- A public transit called The Connection serves Quinlan and all of Hunt County. The transit operates Monday through Friday from 7am-7pm. Reservations have to be made one day in advance and the transit charges $2 ($4 round trip) if the passanger is traveling to a place within the same community or city, and $3 ($6 round trip) if the passanger is traveling from one city or community to another. Also, the transit will take Hunt County residents to Dallas, this is offered round trip only, passengers are charged $34, and a minimum of three passangers is also required.
- Uel Eubanks, early 20th-Century baseball pitcher
- "American FactFinder". United States Census Bureau. Archived from the original on September 11, 2013. Retrieved 2008-01-31.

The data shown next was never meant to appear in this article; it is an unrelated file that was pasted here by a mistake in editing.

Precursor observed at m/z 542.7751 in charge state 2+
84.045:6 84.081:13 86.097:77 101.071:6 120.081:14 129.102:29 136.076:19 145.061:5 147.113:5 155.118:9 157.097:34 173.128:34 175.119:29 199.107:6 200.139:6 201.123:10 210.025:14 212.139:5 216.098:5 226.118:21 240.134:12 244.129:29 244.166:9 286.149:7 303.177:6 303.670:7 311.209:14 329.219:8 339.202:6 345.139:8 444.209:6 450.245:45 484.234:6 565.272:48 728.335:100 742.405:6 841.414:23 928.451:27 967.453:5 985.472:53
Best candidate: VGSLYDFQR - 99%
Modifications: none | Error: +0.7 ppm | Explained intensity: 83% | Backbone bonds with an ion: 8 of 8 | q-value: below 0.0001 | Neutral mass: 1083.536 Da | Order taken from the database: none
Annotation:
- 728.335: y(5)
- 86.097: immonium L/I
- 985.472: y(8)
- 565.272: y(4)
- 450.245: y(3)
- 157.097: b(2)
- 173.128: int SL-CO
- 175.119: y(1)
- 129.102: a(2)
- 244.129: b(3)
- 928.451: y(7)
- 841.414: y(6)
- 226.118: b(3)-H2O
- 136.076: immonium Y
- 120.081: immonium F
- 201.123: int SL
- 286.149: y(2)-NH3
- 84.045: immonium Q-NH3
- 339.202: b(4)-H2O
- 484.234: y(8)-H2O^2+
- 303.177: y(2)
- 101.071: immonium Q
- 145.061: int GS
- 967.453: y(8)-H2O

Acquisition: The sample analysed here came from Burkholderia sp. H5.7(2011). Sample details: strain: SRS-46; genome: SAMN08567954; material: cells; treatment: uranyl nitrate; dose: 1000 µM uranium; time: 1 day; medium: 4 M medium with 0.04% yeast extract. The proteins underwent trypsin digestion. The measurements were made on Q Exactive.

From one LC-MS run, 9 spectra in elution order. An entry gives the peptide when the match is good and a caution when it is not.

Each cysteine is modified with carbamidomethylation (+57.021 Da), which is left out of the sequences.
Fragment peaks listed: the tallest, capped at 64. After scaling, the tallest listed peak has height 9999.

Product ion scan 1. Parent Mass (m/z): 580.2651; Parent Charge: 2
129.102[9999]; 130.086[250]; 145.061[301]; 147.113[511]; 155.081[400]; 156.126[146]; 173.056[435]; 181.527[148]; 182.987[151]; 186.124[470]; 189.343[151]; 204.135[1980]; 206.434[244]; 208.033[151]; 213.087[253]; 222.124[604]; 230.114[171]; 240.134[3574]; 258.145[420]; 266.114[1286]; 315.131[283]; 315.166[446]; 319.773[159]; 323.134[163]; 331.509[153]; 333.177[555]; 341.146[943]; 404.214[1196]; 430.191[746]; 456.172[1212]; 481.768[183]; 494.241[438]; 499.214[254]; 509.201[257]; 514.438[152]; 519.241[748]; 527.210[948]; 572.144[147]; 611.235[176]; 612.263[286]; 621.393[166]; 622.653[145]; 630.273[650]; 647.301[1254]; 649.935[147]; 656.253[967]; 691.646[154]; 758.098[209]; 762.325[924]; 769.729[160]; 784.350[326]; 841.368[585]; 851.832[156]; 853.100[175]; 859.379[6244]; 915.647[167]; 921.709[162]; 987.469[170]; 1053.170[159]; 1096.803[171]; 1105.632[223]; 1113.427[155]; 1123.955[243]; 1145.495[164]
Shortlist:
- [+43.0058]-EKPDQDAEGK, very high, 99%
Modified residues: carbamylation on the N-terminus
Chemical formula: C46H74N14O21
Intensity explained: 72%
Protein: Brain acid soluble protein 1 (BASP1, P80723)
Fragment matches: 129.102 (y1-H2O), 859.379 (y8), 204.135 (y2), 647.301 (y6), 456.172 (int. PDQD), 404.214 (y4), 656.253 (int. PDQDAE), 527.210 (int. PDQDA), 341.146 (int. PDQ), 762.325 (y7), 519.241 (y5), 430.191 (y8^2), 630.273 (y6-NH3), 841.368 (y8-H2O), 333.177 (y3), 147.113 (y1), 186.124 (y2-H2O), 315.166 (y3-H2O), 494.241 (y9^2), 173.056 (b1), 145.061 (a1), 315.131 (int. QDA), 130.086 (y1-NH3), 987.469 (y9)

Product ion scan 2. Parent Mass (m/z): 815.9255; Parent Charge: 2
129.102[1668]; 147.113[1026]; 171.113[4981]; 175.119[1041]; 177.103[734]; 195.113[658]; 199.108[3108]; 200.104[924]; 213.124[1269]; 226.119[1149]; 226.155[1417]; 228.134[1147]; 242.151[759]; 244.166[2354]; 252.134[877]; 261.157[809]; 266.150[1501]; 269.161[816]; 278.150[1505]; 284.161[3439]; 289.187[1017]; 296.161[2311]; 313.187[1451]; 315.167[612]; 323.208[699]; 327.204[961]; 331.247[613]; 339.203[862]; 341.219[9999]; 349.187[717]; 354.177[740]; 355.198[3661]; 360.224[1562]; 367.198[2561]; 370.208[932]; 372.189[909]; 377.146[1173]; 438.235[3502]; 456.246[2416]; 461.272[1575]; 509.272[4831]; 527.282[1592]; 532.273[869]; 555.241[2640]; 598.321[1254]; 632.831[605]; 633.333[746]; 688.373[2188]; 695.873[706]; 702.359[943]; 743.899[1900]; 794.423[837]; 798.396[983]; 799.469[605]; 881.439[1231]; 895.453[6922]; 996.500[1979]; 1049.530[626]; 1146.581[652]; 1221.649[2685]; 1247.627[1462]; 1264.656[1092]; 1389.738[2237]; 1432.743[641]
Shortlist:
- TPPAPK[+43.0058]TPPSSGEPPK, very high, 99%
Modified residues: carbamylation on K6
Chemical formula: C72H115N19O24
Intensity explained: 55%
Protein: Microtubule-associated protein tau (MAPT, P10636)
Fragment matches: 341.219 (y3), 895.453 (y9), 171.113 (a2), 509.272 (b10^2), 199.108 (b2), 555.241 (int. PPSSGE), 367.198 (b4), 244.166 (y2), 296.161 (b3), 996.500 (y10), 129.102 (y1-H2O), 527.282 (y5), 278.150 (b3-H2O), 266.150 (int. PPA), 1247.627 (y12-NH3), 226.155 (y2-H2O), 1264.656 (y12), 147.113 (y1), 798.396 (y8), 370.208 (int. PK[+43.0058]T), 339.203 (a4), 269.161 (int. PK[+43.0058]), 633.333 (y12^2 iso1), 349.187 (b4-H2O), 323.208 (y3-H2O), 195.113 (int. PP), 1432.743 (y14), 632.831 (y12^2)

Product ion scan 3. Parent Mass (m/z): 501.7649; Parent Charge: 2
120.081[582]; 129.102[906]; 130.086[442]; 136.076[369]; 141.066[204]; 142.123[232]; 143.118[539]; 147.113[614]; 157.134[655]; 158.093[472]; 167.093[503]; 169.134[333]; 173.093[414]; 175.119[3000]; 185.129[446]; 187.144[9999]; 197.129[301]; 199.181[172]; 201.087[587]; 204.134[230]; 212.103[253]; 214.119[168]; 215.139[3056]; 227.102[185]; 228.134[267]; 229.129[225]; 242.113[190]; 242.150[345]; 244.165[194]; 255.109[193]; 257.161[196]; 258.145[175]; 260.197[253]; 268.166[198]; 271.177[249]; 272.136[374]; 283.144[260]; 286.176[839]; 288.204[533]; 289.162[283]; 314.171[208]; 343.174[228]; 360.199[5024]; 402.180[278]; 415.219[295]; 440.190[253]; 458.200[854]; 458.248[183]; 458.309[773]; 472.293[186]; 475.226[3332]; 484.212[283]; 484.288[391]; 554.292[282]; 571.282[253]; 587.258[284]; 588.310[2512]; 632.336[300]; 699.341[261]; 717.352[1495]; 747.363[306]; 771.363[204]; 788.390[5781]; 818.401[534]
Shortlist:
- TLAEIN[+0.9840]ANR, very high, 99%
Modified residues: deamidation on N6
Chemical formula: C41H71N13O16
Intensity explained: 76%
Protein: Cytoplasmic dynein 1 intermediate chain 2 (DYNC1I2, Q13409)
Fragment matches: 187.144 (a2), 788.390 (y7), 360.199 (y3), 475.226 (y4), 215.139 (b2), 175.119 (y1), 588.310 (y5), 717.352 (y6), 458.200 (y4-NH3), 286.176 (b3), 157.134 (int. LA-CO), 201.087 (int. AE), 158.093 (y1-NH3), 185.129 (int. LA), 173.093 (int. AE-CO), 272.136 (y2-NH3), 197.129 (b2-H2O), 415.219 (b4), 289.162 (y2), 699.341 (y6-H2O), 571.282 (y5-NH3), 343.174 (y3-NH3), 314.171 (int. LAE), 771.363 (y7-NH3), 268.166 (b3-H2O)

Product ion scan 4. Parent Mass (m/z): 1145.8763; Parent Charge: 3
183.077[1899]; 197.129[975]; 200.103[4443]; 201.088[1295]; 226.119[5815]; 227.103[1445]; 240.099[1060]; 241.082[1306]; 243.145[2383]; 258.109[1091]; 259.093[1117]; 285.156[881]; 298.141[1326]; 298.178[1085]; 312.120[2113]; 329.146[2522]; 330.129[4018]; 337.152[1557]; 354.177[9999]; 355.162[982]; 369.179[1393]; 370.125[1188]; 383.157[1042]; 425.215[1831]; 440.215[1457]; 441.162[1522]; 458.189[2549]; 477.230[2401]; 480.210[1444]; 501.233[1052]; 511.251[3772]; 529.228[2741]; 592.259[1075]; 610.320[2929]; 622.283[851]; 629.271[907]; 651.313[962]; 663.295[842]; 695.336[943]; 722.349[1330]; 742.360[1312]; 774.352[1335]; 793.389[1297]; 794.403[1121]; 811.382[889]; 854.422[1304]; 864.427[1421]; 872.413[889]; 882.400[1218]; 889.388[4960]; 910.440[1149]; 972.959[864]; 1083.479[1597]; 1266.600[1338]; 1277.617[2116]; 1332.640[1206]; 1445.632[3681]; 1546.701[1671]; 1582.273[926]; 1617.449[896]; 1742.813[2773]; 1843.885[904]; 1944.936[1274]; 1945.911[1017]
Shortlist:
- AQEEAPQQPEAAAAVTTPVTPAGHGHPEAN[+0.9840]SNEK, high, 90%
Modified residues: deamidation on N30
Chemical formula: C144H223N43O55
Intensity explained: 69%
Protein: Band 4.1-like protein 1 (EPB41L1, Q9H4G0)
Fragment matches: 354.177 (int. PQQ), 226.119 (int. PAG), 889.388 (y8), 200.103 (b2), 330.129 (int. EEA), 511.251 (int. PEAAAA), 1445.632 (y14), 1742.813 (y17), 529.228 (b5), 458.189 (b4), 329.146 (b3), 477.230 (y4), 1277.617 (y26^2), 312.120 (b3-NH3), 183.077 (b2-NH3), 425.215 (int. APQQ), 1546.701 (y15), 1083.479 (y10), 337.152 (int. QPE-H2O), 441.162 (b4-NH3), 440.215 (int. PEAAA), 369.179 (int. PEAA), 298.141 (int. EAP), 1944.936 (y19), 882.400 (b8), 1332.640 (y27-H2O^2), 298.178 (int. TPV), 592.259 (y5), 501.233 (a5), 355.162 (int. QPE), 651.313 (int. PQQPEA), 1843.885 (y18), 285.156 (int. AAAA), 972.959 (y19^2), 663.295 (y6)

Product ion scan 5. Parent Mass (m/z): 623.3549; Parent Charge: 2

- "US Board on Geographic Names". United States Geological Survey. 2007-10-25. Retrieved 2008-01-31.
- "Weatherbase: Historical Weather for Quinlan, Texas". Weatherbase. 2011. Retrieved on November 24, 2011.
- "Annual Estimates of the Resident Population for Incorporated Places: April 1, 2010 to July 1, 2015". Retrieved July 2, 2016.
- "Census of Population and Housing". Census.gov. Archived from the original on May 11, 2015. Retrieved June 4, 2015.
- Handbook of Texas Online, s.v. "," (http://www.tshaonline.org/handbook/online/articles/hjq02 (accessed January 02, 2013).
- DAVID, MINOR,. "BOLES HOME". tshaonline.org. Retrieved 2016-04-04.
- "Rockin' M Airport, Quinlan, TX - Grass Roots Aviation at its best!". www.t14airport.com. Retrieved 2016-04-28.
- "SCRPT - Transportation". www.connectioninfo.org. Retrieved 2016-05-28.